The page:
“I’m not going to lie on a customs form,” she said. “People sometimes want me to lie about what they paid when [the merchandise] has to go through customs.”

Also, Michelle’s at higher risk of not receiving payment from out-of-the-country customers. Fraud over PayPal, eBay’s customized money transfer system, is more common in Europe than here, she said.

Even in America, fraud is one of the biggest risks eBay users face. One of the few safeguards eBay offers against fraud, at least for buyers, is a comprehensive feedback system. If both the buyer and the seller have a positive transaction, they’re likely to give each other positive feedback. Buyers can be confident that sellers with a lot of positive feedback probably aren’t swindlers.

Of Michelle’s last 2,115 transactions, 2111 have received positive feedback. That means she boasts 99.8 percent customer satisfaction, pretty good for someone who didn’t know how to turn on a computer eight years ago.

“People think it’s easy, but it’s not,” Michelle said. “I’ve received an awful lot of help from my son and my husband.”

“One of the reasons I got into eBay was so I could be closer to Steven,” she said. “I am above all else, Steven’s mom.”

And her eBay user name?


  - March 29, 2006


It's a world-wide garage sale 

Could eBay one day make the everyday garage sale obsolete?

Probably not, but one Morenci resident, who preferred not to be named, compares eBay to a worldwide garage sale.

“You can find demand for just about anything,” she said.

For instance, she makes a hobby of buying used horse equipment at tax auctions, fixing it up, and making a few bucks profit on eBay.

She said it’s hard to tell just what will fetch big money. Some buyers will pay large amounts for crafts with a certain maker’s mark. She remembers hearing of a man who bought a box of knickknacks for 50 cents at a Hillsdale auction. Included in the box was a small carved bird, which he sold for $600 after cleaning it.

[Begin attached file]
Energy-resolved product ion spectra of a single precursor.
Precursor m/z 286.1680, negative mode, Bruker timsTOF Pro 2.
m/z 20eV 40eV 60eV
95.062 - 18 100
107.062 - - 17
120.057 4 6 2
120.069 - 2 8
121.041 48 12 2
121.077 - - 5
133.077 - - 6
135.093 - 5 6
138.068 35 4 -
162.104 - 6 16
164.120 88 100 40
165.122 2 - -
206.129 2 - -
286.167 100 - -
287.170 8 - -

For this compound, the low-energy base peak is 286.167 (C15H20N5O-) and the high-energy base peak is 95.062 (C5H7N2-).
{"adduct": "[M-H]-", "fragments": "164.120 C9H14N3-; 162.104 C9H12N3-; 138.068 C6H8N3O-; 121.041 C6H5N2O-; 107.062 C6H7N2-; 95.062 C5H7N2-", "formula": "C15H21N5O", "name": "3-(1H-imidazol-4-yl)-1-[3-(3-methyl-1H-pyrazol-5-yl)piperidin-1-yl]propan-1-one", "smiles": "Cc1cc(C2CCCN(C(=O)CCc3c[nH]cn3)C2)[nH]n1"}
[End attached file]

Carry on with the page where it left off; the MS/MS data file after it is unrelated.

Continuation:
Morenci resident Michelle Williams is no stranger to turning what she perceives as junk into riches, either.

Once, on a whim, she picked up three old wigs at an auction for a small sum.

“I thought, ‘Why would anybody want them?’” she said. “I decided to see what I could get for them, so I put them up on eBay.”

One California woman was willing to pay $125 for the antique wigs, and for a very good reason. She ran a vintage clothing store and needed hairpieces for her mannequins.

Michelle also put a jar from an old soda fountain that she’d bought at a garage sale up for auction. She sold it for $100. The price she paid for it? Fifty cents.

But area residents aren’t just selling items. They’re buying them, too.

Peggy Decker was trying to locate the 40th anniversary edition of one of her favorite books, “To Kill a Mockingbird.” Someone suggested she try eBay. After that, she was hooked.

“I don’t know why it’s so addicting,” she said. “Even if I’m not buying or selling, it’s fun to see what other people are selling and want to buy.”

Amanda Harsh decided to try out eBay after a friend told her about an Australian movie that wasn’t available in the United States. Sure enough, it was on there.

“If I’m looking for something—a book, a movie—that’s maybe a little obscure, I always check eBay,” she said.

Amanda’s husband, Will Harsh, who owns C & W Cycle Shop on North Street, uses the website to find parts for the custom and vintage bicycles he builds. He just bought a brand new CW brand bicycle, which isn’t in production anymore, off eBay.

There’s even some antique Morenci memorabilia to be had. When Peggy typed in “Morenci,” she found Morenci postcards, Morenci milk bottles, even Morenci Civil War paraphernalia, for sale.

Perhaps a hazard for eBayers searching for classic Morenci merchandise is ending up with goods from the Arizona community of the same name.

That’s not a mistake you’re likely to make at garage sales around here.